Inside a refurbished storefront along John R. Street in Detroit’s North End, Jamii Tata taps out a few rhythms on his djembe drum while a small group of young writers works on an exercise for the writing class he’s leading. He’s coaching them in writing so they can effectively communicate their thoughts about the changes happening in their community and confidently articulate their identity in a world that often silences people of color.
The mission of his class, Illuminate Literacy Entrepreneurs, is to nurture young literary “entrepreneurs” who will create chapbooks, record poems and songs, and host open mics — like the ones his group organizes, Illuminate Open Mic — that are open to the community.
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It is community that is at the heart of his project.
It is community that is at the heart of his project, an attempt to help neighborhood residents respond to the gentrification threatening to erase them and their rich histories.
Tata moved into the John R. Row commercial building this summer. A barber shop was the only other business operating in the block-long strip of empty storefronts. For the first time in the decade that he’s been doing this work, he has his own space through an arrangement with the property owner.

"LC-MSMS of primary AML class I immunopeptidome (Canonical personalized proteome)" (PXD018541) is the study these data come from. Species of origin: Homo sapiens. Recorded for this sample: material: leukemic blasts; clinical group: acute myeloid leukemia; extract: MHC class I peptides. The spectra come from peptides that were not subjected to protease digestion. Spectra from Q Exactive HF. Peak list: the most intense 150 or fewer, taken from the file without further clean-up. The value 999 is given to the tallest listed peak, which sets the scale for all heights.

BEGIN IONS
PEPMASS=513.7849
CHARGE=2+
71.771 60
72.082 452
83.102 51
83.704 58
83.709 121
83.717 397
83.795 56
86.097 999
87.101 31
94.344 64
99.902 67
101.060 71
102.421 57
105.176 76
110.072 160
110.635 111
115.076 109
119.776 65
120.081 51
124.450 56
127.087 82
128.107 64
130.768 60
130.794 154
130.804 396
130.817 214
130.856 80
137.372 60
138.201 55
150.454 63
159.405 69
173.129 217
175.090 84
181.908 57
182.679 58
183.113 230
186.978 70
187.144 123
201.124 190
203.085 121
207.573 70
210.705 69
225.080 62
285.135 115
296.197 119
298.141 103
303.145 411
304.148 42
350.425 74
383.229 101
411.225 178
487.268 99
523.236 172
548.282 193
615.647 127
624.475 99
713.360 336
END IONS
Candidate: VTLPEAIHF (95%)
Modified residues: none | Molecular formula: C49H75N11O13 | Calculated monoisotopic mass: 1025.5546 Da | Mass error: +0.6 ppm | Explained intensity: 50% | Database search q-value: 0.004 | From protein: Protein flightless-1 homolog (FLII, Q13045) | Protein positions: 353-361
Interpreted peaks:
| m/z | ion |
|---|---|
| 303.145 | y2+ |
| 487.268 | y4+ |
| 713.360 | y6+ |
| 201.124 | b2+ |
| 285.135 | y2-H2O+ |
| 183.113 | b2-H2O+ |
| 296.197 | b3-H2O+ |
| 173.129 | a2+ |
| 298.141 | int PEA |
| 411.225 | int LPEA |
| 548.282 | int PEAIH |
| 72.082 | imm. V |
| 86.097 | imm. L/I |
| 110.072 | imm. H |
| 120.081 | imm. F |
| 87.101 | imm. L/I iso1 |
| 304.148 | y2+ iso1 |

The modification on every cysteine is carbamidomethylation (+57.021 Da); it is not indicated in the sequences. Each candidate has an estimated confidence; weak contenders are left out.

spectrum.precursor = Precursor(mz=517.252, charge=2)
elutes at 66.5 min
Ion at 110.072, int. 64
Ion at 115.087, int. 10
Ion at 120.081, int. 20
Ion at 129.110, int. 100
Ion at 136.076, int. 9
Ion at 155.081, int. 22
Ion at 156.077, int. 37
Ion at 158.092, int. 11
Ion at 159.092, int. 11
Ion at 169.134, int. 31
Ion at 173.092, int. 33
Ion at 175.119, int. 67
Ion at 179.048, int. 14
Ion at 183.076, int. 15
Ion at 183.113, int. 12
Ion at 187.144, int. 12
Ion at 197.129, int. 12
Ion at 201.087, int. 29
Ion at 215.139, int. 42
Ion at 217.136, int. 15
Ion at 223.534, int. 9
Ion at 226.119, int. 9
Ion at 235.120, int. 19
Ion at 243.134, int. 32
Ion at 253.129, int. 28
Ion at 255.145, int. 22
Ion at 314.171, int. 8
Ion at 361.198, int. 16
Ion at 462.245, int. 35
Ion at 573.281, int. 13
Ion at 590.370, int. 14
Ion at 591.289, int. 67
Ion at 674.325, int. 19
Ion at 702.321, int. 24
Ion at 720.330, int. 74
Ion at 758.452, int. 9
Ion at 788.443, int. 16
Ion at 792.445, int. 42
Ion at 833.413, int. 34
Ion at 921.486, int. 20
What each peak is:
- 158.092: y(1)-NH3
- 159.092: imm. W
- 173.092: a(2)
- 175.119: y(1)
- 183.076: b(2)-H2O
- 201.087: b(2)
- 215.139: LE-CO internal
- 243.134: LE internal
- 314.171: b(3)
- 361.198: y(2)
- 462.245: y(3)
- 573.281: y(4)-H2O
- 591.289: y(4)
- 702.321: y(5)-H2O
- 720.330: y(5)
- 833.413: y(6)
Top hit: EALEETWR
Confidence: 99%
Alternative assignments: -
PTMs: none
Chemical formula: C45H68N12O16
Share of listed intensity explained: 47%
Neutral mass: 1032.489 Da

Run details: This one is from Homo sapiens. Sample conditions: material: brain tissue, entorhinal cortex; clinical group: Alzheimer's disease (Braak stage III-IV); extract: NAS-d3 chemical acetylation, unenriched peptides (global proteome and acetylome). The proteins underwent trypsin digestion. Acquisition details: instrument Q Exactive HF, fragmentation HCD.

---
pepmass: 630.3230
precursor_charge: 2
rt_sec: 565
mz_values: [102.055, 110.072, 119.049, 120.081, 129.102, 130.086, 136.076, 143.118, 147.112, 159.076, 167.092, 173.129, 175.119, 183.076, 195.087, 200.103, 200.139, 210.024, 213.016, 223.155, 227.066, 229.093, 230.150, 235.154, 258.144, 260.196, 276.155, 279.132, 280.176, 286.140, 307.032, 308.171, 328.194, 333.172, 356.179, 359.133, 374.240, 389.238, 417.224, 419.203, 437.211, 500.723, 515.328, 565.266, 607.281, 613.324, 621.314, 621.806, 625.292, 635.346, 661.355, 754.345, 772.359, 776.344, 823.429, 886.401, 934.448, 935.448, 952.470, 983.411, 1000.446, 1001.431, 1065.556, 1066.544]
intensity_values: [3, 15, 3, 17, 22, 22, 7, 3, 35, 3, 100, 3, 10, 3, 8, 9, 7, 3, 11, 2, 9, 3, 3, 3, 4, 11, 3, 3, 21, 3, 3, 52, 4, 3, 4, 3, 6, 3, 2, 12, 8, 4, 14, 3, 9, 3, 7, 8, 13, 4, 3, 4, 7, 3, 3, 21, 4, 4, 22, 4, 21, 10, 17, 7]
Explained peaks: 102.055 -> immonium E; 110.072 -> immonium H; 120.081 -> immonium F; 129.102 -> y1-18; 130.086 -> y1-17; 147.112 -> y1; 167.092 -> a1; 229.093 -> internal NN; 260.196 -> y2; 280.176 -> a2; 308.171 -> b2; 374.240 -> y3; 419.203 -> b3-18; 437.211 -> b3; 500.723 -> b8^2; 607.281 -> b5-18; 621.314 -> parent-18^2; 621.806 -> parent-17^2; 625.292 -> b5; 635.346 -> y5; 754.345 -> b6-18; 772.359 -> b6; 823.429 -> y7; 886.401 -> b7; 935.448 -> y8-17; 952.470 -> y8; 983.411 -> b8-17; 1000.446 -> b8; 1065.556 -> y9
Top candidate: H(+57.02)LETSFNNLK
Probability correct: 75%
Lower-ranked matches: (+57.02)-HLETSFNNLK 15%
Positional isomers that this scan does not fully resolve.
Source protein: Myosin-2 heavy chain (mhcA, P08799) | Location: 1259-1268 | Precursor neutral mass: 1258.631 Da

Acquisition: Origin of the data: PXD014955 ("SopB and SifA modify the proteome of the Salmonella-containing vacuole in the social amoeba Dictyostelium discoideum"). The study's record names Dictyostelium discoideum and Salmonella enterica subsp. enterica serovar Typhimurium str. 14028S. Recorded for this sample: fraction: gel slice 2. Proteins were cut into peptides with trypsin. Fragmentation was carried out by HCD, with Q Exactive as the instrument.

The North End of Detroit is densely populated but blight-stricken. Houses are in ruins, commercial buildings are boarded up, and empty residential lots where burned-out homes stood for many years are now overgrown. The predominantly African American residential area reflects the scars of five decades of economic downturn. But the once-neglected neighborhood — within five miles of downtown and neighboring midtown Detroit — is now facing gentrification following a surge in investment in the downtown area. The North End will soon be the last stop of the new $140-million M-1 Rail project, which will connect select neighborhoods to downtown via streetcar after its opening in 2017.
Demand is up for spacious single-unit homes like the ones on these blocks.
Family homes disappear and businesses vanish overnight.
Artists have found that literary education can help people retain their history and voice amid these conditions. Gentrification of impoverished neighborhoods can create displacement of people in impoverished communities no longer able to afford the local cost of living. Oftentimes, family homes disappear and businesses vanish overnight. Programs like Illuminate provide tools to the African American and Latino communities.
“We’re all remnants,” said Kafre Sims-Bey, 17, an Illuminate student who has been with Tata for five years. “As far as preservation goes, when you want to talk about the erasure of a people, I feel like the youth are at the forefront of that.”
Tata’s Illuminate program is an example of connecting students to the power of language. Across the nation, similar organizations have been assisting urban youth to improve their writing through school and community programs as a way to help them maintain their identity under the pressures of gentrification.
“I exist, even if it’s just within the borders of Detroit,” said Sims-Bey. “A lot of people are walking around like they’re a ghost, because there is nothing around.”